Billionaire entrepreneur and investor Peter Thiel delivered a short, sharp speech ahead of Donald Trump at the Republican National Convention last Thursday.
Most reports focused on the fact that Thiel said he was “proud to be gay.” He was the first RNC speaker to talk about being gay on stage. People cheered, which was surprising given the Republican Party’s historic opposition to gay marriage, including in this year’s party platform.
But there were a couple other parts of the speech that could be taken as incredibly harsh condemnations of recent Republican-led government policies, too.
For instance, he said:
“It’s hard to remember this, but our government was once high tech, too. When I moved to Cleveland, defence research was laying the foundations for the Internet. The Apollo program was just about to put a man on the moon — and it was Neil Armstrong, from right here in Ohio. …
“But today our government is broken. Our nuclear bases still use floppy disks. Our newest fighter jets can’t even fly in the rain. And it would be kind to say the government’s software works poorly, because much of the time it doesn’t even work at all.”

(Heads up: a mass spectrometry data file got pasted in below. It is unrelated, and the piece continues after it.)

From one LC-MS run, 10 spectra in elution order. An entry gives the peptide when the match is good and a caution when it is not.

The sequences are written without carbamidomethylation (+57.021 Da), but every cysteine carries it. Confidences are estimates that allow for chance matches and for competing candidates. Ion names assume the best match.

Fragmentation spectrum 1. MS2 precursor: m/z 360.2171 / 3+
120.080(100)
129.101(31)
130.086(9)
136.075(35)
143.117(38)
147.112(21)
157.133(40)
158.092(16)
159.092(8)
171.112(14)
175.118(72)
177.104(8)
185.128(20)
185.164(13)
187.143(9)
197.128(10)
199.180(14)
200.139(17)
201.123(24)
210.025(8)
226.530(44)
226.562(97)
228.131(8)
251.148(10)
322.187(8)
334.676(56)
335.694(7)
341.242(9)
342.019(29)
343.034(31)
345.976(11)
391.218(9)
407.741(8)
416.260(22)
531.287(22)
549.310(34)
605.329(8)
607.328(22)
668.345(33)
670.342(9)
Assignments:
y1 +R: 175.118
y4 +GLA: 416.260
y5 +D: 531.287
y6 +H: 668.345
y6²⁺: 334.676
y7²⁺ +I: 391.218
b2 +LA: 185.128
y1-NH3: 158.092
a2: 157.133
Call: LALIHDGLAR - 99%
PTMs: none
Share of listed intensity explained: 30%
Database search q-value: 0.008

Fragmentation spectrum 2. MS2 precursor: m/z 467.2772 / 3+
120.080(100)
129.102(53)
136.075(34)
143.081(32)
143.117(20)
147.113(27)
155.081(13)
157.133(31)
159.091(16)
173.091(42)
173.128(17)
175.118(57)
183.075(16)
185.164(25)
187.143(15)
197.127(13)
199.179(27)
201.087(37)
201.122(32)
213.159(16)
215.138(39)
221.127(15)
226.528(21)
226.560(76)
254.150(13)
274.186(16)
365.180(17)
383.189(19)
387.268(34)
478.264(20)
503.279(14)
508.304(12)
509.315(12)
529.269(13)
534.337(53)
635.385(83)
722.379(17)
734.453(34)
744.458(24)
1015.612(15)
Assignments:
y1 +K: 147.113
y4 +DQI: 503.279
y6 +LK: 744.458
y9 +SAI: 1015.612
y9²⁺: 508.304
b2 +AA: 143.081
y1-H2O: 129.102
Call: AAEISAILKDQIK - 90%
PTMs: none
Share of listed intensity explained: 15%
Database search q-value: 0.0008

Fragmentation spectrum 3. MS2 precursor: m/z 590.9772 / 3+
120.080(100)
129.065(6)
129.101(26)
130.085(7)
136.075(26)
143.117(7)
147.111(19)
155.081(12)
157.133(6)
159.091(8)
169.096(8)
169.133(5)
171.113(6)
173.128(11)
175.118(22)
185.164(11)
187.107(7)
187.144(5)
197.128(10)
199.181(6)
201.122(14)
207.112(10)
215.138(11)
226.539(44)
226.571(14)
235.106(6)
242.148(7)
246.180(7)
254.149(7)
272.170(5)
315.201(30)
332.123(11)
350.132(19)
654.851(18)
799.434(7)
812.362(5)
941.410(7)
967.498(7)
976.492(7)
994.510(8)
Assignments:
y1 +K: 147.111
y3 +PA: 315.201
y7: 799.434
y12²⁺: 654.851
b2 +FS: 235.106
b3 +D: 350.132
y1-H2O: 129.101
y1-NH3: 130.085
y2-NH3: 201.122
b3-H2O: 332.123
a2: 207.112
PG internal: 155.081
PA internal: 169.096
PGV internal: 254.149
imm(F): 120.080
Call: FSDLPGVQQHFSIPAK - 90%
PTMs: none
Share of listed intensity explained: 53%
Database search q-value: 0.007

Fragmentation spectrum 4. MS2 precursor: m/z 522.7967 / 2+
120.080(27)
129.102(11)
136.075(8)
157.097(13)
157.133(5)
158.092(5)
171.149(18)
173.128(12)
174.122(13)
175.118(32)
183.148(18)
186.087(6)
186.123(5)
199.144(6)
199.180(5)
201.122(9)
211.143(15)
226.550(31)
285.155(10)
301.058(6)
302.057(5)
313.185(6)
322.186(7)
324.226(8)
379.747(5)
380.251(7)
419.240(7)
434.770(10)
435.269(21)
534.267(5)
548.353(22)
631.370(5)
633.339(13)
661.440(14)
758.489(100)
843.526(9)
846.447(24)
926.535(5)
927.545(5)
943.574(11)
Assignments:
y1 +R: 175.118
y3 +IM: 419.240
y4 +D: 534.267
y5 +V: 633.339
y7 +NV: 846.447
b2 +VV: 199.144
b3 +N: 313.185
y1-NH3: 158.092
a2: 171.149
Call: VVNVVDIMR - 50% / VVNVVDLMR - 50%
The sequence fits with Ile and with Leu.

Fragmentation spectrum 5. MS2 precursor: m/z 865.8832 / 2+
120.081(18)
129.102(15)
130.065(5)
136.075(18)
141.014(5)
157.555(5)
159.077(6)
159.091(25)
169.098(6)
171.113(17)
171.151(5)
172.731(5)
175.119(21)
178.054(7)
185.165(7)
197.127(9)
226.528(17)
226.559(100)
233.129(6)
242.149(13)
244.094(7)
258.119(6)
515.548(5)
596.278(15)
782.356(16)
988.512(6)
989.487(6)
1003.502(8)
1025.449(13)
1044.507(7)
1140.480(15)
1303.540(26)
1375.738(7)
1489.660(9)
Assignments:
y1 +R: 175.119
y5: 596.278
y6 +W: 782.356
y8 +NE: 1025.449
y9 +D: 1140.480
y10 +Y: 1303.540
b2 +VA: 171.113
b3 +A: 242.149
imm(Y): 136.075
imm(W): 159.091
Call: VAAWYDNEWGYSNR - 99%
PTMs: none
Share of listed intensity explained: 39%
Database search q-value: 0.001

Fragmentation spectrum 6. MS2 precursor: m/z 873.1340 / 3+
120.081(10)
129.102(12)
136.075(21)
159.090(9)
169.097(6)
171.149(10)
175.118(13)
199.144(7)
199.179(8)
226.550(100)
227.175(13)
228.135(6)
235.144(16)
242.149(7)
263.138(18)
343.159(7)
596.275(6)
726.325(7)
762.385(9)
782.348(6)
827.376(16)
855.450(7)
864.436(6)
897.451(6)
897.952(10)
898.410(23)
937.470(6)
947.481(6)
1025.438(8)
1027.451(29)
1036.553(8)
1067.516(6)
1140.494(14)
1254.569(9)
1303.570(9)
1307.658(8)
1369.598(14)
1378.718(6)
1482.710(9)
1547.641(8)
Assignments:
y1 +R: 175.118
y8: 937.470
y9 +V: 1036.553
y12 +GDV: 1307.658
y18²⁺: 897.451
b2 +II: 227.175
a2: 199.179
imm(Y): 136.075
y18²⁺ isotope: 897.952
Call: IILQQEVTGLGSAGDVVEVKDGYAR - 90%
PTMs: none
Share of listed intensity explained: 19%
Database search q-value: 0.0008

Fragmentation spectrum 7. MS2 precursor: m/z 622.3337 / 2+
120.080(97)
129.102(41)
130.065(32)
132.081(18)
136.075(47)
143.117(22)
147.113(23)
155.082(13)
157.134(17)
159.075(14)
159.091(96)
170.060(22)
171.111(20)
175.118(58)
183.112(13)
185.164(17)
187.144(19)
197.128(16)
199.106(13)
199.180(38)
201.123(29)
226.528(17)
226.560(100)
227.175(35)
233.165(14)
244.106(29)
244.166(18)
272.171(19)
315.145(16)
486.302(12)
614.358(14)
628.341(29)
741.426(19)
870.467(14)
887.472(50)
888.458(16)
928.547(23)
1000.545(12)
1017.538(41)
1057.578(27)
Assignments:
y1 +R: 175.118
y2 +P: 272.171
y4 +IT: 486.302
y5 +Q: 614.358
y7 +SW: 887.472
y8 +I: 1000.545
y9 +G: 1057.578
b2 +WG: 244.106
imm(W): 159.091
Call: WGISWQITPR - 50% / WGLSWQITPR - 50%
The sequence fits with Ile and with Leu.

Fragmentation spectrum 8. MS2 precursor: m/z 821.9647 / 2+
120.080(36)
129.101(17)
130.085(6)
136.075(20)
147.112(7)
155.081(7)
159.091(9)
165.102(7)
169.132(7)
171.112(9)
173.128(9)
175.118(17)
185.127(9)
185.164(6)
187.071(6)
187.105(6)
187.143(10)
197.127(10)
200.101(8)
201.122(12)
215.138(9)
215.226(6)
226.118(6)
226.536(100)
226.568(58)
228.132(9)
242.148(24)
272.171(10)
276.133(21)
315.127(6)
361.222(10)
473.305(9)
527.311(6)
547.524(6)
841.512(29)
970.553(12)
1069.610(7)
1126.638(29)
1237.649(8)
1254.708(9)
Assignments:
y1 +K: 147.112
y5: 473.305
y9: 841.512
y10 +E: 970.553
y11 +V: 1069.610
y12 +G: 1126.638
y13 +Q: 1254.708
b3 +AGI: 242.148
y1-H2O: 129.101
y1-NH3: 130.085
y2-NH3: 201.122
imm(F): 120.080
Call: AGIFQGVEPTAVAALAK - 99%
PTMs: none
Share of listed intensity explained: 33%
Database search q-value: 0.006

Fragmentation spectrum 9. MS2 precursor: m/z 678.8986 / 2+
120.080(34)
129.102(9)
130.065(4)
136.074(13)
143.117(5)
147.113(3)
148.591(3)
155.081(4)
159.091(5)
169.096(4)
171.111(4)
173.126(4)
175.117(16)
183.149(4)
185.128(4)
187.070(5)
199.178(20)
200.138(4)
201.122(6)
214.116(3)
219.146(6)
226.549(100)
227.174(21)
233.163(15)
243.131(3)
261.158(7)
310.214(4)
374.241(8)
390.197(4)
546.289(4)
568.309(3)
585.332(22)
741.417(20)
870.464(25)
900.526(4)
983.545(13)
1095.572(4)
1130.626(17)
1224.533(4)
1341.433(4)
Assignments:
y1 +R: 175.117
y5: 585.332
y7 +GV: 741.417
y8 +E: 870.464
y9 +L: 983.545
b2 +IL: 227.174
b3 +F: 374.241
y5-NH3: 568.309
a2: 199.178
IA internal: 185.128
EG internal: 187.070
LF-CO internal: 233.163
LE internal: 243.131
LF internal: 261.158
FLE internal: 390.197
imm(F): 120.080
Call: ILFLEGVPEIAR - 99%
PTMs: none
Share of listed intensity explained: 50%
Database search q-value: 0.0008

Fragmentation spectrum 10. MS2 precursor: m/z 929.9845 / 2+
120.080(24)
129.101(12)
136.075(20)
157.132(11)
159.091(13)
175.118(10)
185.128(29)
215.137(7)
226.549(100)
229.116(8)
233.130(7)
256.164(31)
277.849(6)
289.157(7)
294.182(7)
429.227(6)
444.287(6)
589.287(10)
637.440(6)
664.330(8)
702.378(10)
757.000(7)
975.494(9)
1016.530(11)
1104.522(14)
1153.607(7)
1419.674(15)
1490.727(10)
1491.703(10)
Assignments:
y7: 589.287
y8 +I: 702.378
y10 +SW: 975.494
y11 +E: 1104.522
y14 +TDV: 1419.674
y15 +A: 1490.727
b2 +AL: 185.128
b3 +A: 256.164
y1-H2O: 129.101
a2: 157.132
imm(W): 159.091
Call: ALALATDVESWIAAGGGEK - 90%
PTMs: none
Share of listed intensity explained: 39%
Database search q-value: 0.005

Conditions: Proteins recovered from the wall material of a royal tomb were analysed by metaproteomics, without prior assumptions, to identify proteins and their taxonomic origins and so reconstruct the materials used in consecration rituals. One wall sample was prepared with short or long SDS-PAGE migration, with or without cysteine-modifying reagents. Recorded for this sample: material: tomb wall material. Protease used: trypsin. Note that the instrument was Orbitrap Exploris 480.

You can’t lay the full blame for the government’s technological stagnation on any single party. And technology isn’t the same as science. But they’re related. Scientific discovery is part of technological advance.
And there’s one party that has consistently tried to restrict scientific research that goes against social policies: the Republicans.
The George W. Bush administration restricted research into stem cells obtained from human embryos in 2001 because of the belief that embryos are sacred human lives that must not be destroyed (even if the embryos were created in a lab rather than in utero). Congressional Republicans have argued for restricting funds to NASA and the National Science Foundation for studying global warming.